I recently discovered that my business shares its name with a decidedly unique artist collective from the 1950s and well…if, as they say, nomen est omen…I can’t say that I mind.
The Letterist International (LI) was a Paris-based collective of radical artists and cultural theorists between 1952 and 1957. It was created by Guy Debord and went on to join others in forming the Situationist International, taking some key techniques and ideas with it.
The group was a motley assortment of novelists, sound poets, painters, film-makers, revolutionaries, bohemians, alcoholics, petty criminals, lunatics, under-age girls and self-proclaimed failures.
In their blend of intellectualism, protest and hedonism—though differing in other ways, for instance in their total rejection of spirituality—they might be viewed as French counterparts of the American Beat Generation, particularly in the form it took during exactly the same period, i.e. before anyone from either group achieved notoriety, and were still having the adventures that would inform their later works and ideas.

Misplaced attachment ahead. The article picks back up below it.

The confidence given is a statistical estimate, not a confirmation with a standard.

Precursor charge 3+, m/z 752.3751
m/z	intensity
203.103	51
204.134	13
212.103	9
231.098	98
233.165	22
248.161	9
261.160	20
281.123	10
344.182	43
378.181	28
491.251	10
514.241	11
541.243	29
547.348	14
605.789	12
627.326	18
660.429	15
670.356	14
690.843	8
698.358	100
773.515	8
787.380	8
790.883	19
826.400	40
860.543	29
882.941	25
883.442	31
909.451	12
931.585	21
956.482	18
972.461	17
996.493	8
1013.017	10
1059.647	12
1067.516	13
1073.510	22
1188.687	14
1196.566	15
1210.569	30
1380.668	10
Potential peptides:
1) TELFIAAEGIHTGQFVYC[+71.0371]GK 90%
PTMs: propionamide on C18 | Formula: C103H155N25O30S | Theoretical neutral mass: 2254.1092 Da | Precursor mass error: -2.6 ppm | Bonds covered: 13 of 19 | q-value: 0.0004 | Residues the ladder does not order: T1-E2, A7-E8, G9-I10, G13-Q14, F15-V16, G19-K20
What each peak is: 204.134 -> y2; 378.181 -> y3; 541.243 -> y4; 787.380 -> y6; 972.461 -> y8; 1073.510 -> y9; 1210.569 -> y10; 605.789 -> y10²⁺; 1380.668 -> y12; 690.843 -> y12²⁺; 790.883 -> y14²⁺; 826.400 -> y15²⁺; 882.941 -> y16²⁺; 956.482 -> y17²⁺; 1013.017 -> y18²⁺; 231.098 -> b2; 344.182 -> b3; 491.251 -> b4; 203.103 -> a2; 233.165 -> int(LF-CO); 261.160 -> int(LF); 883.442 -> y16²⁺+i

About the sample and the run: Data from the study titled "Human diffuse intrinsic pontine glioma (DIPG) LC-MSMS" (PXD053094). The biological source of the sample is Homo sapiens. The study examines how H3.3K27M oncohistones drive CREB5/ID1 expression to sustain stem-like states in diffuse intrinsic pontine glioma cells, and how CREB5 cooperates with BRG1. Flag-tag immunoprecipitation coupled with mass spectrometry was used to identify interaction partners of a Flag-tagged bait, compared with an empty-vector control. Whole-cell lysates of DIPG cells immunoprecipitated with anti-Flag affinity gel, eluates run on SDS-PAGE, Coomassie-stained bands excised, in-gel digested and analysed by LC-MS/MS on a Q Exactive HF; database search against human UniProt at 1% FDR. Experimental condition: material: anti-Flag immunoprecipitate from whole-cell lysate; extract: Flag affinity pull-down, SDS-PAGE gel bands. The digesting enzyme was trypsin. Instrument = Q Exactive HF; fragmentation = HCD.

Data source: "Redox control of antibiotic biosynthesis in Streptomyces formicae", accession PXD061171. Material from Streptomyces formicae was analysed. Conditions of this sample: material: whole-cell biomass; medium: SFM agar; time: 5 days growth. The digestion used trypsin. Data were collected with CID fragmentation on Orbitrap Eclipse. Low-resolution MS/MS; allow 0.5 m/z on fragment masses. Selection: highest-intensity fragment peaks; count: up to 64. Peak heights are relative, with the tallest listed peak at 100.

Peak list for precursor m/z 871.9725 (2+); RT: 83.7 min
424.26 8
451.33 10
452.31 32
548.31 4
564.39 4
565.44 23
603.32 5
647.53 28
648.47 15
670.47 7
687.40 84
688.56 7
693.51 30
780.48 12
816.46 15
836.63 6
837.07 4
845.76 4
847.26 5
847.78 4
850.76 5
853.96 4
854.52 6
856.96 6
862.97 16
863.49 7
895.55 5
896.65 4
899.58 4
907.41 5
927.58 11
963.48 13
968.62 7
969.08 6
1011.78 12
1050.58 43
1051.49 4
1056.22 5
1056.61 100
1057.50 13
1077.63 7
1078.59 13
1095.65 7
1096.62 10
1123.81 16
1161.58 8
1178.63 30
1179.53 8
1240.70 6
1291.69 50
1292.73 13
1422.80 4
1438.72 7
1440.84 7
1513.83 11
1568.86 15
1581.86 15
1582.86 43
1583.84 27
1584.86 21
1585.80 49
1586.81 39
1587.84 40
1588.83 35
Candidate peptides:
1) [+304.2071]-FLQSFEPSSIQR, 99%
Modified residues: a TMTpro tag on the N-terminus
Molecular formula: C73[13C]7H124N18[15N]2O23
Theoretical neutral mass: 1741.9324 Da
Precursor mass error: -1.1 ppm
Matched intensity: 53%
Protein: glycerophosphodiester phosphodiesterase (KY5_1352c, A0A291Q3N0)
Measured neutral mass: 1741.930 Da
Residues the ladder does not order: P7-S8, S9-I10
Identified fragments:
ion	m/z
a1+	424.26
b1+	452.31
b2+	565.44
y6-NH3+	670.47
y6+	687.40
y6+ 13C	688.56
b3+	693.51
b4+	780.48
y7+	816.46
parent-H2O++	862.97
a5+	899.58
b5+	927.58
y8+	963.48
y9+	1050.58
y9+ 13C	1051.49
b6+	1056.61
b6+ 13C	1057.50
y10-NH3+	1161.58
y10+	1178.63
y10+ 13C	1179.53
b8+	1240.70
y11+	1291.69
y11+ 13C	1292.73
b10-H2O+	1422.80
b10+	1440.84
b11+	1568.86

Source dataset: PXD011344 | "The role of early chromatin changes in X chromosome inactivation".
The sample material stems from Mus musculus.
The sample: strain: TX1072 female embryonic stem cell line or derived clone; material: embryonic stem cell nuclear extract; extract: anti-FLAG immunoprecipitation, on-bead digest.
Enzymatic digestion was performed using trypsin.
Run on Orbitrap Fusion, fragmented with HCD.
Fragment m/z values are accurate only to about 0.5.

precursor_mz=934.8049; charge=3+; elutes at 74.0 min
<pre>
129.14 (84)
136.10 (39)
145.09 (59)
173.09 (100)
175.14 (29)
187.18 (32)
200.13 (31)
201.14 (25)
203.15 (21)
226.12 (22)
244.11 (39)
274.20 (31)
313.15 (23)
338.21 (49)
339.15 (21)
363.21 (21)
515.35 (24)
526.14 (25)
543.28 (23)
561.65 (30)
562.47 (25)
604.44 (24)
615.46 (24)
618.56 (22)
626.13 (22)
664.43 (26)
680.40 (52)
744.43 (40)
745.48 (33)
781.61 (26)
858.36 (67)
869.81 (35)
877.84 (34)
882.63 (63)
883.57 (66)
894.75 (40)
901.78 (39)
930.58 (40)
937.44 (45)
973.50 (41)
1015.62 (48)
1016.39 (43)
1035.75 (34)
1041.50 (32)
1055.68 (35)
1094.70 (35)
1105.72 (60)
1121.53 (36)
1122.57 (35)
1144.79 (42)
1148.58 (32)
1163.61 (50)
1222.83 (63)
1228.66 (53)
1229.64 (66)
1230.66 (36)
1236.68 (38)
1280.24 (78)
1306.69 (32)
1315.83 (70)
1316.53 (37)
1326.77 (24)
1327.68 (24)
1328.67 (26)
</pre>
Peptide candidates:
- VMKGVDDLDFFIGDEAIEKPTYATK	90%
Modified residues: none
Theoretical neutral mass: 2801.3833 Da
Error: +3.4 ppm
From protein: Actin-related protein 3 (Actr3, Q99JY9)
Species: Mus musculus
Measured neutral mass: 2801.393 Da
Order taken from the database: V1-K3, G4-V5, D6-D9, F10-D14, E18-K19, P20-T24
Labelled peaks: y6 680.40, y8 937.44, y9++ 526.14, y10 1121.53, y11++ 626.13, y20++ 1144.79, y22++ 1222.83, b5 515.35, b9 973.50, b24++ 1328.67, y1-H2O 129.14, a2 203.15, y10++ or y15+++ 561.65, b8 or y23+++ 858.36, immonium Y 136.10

The official base of the group was at 32, Rue de la Montagne-Sainte-Geneviéve, Paris. This was in fact the address of a bar, Tonneau d'Or, and indeed most of their time was spent either drinking in a number of bars in Saint-Germain-des-Prés, principally at Chez Moineau on the Rue du Four, or else simply walking the streets.
There was a serious purpose behind their ambulation. They developed the dérive, or drift, where they would wander like clouds through the urban environment for hours or sometimes even days on end. Among their most important texts on these matters were Debord's "Theory of the Dérive" and Ivan Chtcheglov's "Formulary for a New Urbanism.” In the latter, Chtcheglov advocated a new city where, as he wrote, "each person will live in his own personal 'cathedral'. There will be rooms that produce dreams better than drugs, and houses where it will be impossible to do anything but love."
This article is borrowed (and a little abridged) from Wikipedia. I have great intentions to one day research this deeper and write my own piece…but until then feel free to visit the full Wiki one here.
Image gratefully borrowed from this article on The Spectator which is also an interesting read.